September 24 is a very important date for the Caledonian separatists and they could not fail to mark its significance in 2023, at a time when the State hopes to write in the Constitution, by the end of the year, a new status of New Caledonia. This next September 24 will be the date of 170e anniversary of the taking possession of Kanak territory by France, in 1853. This day will also be that of a vote – the senatorial elections – usually very secondary for local politics but which, for the first time, could lead an independentist to the Luxembourg Palace.
In a press release published Thursday, the Caledonian Union (UC), the main component of a very divided Kanak and Socialist National Liberation Front (FLNKS), announcement “suspend all meetings with state representativesincluding technical meetings, until the holding of the annual congress of the movement which will meet from November 9 to 12 in Kwenyii ». She calls on her troops to mobilize, Sunday September 24, on colonial memory, and the voters to support Robert Xowie, her candidate for the Senate.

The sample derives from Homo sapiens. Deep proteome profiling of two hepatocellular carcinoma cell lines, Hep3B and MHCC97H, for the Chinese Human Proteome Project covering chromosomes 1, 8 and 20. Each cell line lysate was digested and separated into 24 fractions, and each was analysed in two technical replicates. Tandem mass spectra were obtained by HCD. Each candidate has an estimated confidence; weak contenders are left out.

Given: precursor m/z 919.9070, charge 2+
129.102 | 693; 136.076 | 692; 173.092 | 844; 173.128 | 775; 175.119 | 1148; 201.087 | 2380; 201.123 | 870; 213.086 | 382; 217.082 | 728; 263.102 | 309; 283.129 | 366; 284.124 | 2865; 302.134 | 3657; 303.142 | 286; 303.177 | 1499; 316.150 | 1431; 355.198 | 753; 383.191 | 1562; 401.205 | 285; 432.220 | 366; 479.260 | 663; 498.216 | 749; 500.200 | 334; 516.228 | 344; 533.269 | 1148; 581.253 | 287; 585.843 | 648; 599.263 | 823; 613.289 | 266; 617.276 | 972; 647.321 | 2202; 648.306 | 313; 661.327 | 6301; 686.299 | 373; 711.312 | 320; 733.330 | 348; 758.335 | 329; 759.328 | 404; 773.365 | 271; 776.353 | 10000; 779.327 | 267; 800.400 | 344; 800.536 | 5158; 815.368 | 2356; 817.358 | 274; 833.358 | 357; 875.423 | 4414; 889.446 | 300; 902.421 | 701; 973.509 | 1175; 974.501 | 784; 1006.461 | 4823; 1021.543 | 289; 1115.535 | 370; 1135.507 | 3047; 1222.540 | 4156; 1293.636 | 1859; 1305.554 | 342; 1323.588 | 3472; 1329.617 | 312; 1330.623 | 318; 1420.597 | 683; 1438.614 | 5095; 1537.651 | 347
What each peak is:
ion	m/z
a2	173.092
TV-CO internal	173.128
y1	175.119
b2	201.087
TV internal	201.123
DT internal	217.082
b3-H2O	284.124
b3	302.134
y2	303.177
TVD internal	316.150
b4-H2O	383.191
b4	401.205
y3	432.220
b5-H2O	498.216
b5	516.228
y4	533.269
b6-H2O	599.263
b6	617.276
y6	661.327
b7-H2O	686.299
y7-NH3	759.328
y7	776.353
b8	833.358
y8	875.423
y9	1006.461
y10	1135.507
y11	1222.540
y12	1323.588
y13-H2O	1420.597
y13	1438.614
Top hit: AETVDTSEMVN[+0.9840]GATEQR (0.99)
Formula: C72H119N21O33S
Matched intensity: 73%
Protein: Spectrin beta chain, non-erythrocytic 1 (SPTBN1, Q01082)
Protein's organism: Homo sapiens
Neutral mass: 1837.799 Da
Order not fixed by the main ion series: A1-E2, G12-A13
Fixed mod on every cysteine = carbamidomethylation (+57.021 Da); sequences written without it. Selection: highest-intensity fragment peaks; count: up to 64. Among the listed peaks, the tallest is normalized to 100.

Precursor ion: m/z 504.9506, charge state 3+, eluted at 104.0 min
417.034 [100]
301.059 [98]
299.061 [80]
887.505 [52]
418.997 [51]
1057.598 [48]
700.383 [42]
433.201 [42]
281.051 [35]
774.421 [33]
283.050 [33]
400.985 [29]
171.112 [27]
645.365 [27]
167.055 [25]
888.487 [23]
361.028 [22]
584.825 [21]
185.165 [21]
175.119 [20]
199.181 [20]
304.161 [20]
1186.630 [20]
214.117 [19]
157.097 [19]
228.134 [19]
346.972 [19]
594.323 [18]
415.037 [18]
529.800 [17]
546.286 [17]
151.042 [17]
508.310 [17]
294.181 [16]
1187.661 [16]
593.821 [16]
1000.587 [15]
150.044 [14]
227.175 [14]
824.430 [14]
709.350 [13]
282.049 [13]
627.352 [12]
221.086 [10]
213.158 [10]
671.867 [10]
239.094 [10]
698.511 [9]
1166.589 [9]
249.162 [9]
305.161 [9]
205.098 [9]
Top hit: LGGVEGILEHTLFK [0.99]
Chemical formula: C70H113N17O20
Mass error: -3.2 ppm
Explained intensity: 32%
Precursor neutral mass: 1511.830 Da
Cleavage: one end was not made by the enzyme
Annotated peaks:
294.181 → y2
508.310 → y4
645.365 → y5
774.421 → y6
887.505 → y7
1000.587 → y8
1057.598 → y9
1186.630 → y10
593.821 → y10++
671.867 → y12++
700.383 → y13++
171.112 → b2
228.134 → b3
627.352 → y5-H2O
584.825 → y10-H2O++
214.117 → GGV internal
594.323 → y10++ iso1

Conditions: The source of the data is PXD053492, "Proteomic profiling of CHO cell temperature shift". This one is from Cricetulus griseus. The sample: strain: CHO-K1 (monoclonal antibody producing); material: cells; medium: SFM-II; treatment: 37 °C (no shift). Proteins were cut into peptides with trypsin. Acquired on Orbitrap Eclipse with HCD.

A week after the Paris discussions, during which the executive managed to bring together loyalist and independence political leaders before it, this is bad news, even if it was somewhat expected. The State had indicated that it would respect the FLNKS timetable. He nevertheless hoped that meetings would be held between all the players in Nouméa, until the arrival, at the end of October, of the Minister of the Interior, Gérald Darmanin, on the Caillou. “The Macron State method is still as vague, hazardous and meaningless”decides the independence party.
At the end of a week of discussions, Emmanuel Macron received, Friday September 8, all the stakeholders to mark the investment at the highest level of the State in the file. Prime Minister Elisabeth Borne captured, on Wednesday September 6, the first family photo since 2019. And Gérald Darmanin, pilot of countless preparatory discussions for ten months, was thanked for his listening. Government and loyalists therefore welcomed the first meetings “trilateral” decisive in imagining, finally, the planned continuation of the Nouméa agreement of 1998.
“Thirty years ago”
The secretary general of the UC, Pierre-Chanel Tutugoro, recalls that his constituents “did not engage in any debate with non-independence supporters or any negotiations with the ministers present.” The posture remains that of before the negotiation: hard.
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